On 1 March 2010, the Regulations on the Prevention and Control of Marine Pollution from Ships ("the Regulations') (promulgated by the People's Republic of China (PRC) State Council on 9 September 2009) will come into effect. The Regulations set up a comprehensive system of rules on oil pollution prevention, response, clean up and compensation. The new Regulations are significant both for PRC national ships and foreign flagged ships moving within PRC waters.

For PRC flagged ships in excess of 1,000 gross tons which carry oil cargoes, the Regulations introduce the requirement of compulsory liability insurance to cover claims arising from oil pollution damage in the PRC. Under the Regulations, the level of compulsory insurance coverage shall be no less than the limitation amount specified in the PRC Maritime Code or other applicable international conventions ratified by the PRC. In this regard, PRC is a signatory to the International Convention on Civil Liability for Oil Pollution Damage 1992 and the International Convention on Civil Liability for Bunker Oil Pollution Damage 2001.

The Regulations also require the establishment of a domestic Ship Oil Pollution Compensation Fund to be contributed to by owners (or their agents) of persistent oil cargoes transported on PRC waters. In this regard, the PRC is not a party to the International Convention on the Establishment of an International Fund for Compensation for Oil Pollution Damage 1992. A Committee (composed of the PRC government agencies and major oil companies) will be set up to manage the Compensation Fund and detailed implementing measures on how the fund is to be collected will be released separately once it has been approved by the legislature.

For foreign flagged ships, it is of note that the Regulations require that operators of any vessel carrying polluting and hazardous cargoes in bulk and any other vessel above 10,000 gross tons must conclude a pollution clean up contract with a pollution response company approved by the PRC Maritime Safety Administration (MSA) before entering a PRC port. The Regulations also provide that the MSA can intervene by taking clean-up, salvage, wreck removal or other necessary measures to prevent or reduce pollution damage. The vessel responsible for the pollution must reimburse the MSA the associated costs incurred or provide a financial guarantee before commencing its next voyage.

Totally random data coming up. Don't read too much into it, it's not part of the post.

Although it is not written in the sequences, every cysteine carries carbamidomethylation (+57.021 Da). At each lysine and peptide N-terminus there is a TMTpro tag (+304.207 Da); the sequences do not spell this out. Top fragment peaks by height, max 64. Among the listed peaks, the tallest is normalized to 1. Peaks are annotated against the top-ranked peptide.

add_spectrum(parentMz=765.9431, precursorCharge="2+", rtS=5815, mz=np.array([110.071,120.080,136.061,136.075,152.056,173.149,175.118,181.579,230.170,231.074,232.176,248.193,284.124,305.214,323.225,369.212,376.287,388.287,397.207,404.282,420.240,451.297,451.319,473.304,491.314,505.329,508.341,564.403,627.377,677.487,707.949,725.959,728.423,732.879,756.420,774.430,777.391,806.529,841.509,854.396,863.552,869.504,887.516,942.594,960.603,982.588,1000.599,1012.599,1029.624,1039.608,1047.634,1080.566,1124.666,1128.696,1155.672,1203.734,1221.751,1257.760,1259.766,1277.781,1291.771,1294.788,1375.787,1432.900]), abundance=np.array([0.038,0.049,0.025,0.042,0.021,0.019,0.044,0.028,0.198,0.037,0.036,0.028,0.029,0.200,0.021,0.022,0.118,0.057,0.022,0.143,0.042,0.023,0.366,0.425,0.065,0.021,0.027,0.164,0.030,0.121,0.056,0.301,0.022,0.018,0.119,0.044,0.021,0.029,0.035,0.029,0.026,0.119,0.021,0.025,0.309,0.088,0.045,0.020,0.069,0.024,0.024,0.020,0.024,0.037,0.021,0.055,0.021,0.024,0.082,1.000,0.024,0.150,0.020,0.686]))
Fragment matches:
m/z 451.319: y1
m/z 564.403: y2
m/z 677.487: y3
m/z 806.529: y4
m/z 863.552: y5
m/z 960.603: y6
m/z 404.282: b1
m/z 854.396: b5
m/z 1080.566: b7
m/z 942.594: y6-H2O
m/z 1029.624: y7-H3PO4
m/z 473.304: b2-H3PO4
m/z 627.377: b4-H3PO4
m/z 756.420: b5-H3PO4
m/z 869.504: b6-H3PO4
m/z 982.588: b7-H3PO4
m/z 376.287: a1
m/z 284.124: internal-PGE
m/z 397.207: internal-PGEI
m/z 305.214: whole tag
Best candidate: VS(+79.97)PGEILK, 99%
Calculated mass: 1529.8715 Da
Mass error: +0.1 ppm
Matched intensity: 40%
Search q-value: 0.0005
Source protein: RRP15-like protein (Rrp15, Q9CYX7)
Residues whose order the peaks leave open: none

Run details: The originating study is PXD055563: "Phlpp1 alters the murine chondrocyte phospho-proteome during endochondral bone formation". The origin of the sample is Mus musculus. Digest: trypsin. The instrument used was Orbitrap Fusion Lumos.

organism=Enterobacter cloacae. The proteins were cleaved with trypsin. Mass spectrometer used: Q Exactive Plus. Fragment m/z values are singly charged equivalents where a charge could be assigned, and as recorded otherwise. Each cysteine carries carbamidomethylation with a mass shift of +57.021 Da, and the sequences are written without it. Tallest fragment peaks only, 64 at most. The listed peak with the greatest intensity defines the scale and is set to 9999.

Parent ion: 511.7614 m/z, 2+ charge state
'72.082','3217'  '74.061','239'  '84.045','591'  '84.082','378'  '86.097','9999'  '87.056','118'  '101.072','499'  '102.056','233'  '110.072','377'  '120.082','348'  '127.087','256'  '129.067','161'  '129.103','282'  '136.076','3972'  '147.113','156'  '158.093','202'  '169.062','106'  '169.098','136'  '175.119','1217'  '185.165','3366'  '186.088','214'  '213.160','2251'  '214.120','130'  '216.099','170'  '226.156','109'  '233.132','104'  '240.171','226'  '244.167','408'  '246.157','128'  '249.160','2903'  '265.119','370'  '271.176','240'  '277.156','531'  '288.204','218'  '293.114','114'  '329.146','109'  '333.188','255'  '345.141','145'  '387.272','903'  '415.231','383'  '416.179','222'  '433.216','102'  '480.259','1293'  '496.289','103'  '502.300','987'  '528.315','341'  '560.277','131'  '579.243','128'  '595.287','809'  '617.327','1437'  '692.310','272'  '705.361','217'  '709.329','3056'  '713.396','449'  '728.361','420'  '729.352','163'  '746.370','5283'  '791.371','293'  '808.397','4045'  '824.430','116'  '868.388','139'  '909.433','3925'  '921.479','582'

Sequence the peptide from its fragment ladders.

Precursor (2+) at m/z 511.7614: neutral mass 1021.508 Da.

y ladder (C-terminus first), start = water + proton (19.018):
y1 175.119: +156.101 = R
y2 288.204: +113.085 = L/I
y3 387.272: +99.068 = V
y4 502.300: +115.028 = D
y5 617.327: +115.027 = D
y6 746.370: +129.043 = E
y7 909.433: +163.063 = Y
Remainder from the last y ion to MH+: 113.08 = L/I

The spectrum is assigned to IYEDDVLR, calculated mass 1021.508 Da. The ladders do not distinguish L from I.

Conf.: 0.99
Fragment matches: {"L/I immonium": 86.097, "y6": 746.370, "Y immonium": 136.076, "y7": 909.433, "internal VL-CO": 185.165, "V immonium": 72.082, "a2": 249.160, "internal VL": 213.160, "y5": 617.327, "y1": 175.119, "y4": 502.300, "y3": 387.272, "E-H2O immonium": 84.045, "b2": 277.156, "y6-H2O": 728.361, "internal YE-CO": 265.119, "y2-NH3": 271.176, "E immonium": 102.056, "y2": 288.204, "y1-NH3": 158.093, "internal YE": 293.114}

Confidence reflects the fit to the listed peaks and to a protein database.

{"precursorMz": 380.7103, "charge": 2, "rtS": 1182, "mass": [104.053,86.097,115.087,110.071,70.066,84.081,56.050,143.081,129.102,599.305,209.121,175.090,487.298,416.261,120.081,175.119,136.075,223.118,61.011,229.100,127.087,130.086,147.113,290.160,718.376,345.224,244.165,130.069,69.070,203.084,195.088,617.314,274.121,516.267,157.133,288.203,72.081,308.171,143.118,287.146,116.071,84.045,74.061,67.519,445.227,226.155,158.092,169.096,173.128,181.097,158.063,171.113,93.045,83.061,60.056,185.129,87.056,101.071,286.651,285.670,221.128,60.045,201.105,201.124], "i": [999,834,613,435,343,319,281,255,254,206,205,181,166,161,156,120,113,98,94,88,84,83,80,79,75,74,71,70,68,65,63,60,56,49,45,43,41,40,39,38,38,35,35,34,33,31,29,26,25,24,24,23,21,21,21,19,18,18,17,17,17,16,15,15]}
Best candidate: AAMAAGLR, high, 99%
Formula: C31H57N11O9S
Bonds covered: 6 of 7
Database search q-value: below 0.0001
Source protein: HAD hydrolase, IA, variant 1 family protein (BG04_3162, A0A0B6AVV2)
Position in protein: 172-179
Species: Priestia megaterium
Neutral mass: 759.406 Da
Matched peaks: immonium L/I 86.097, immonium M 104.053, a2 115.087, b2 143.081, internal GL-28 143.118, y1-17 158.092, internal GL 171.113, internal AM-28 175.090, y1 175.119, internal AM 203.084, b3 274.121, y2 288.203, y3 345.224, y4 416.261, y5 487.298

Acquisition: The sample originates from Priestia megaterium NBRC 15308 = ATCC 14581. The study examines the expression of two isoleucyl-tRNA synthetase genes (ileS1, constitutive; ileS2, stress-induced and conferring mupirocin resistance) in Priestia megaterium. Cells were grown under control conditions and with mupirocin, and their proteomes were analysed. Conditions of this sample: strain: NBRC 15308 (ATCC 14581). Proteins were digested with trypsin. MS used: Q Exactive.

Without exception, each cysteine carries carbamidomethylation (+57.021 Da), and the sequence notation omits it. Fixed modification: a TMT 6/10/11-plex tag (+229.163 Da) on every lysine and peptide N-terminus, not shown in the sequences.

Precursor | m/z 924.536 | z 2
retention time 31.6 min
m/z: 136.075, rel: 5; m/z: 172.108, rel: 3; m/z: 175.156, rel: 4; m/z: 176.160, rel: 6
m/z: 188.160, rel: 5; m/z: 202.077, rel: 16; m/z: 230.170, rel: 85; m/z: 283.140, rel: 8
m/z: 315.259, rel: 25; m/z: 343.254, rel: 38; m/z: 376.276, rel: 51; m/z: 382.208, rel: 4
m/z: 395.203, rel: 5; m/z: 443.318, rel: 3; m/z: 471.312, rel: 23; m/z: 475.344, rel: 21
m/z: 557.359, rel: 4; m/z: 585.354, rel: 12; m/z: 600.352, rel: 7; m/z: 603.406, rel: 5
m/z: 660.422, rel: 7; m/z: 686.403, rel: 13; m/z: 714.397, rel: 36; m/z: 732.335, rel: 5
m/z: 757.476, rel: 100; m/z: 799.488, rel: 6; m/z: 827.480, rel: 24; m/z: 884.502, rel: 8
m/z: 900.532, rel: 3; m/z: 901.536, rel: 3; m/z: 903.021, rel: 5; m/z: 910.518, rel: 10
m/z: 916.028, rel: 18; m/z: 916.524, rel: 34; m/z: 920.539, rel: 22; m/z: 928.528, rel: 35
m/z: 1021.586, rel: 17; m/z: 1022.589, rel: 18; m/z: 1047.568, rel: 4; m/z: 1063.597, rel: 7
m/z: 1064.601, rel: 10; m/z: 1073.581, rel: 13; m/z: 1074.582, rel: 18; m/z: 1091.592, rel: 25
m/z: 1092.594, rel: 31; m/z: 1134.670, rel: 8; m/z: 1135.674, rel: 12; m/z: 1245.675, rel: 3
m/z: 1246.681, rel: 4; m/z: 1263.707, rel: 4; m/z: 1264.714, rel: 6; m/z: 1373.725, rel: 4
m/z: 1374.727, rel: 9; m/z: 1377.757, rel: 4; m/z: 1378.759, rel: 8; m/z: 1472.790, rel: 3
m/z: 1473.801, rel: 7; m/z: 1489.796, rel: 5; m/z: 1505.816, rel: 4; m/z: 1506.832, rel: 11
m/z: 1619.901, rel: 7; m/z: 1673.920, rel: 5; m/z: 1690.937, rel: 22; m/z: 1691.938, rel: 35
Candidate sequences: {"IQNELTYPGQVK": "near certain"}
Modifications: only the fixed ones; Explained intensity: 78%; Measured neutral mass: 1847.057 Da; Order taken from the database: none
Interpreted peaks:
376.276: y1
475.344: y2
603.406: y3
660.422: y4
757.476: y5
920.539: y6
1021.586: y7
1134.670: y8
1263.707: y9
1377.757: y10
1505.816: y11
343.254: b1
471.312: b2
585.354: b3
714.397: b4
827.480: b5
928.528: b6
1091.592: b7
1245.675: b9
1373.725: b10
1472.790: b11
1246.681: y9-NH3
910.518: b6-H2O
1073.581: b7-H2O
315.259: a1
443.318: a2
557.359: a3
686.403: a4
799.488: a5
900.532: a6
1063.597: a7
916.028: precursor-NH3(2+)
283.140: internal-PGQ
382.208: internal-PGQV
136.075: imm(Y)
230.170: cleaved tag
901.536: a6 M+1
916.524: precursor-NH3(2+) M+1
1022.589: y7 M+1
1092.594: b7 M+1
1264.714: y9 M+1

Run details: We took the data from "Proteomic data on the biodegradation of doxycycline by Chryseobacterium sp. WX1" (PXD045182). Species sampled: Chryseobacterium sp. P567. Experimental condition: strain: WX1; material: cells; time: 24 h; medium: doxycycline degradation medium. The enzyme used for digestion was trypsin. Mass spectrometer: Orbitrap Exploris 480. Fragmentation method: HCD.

It will obviously take some time before we see how the new Regulations are implemented in practice. In the meantime, caution is recommended. Ocean carriers, especially oil tankers, may need to consult their P&I Clubs to obtain the latest local updates to ensure that they have complied with the Regulations when operating in PRC waters.

China reluctant to sign the Rotterdam Rules

The United Nations Convention on Contracts for the International Carriage of Goods by Sea (known as The Rotterdam Rules) has been signed by 21 states since an opening ceremony in September 2009. As a major shipping state and key player in international trade, the PRC was involved in the drafting of the Rules from the beginning of the process. Nevertheless, it remains undecided as to whether or not to sign. Undoubtedly, the PRC's decision in this regard will be of significant importance to the final implementation of the Rules bearing in mind the large volume of PRC related international trade and its ever stronger position in the world economy.

Recently, during the 7th International Maritime Conference in Shanghai, representatives from the maritime industry warned that, if implemented, the Rotterdam Rules would significantly increase exposure to cargo liability for maritime carriers. There are, therefore, concerns from both the government and industry as to whether the Rules will in fact benefit the Chinese maritime trade. It is also believed that some of the provisions in the Rules are of more academic than practical or commercial benefit. On the other hand, leading Chinese academic writers have suggested that the PRC should sign and ratify the Convention instrument covering this area will appear in the foreseeable future.

In principle, there are few obstacles preventing the PRC from signing the Convention. The current PRC law of carriage of goods by sea is codified in the PRC Maritime Code 1993 which followed the Hague and Hague-Visby Rules. The most significant difference between the Code and the Rotterdam Rules concerns the basis of liability and the negligent navigation defence for carriers which has been abolished in the Rotterdam Rules. Nevertheless, other provisions of the Rotterdam Rules may be found in the Code. For example, the provisions contained in the Code relating to liability and the burden of proof are in many respects similar to the provisions of Article 17 of the Rotterdam Rules.

It is difficult to predict when (if at all) the PRC might sign up to the Convention. Officials at the PRC Ministry of Commerce have expressed the view that the PRC government needs time to conduct more consultation exercises with the relevant interest groups in the maritime and international trade industry before making a final decision. We will monitor developments closely and provide further updates as appropriate.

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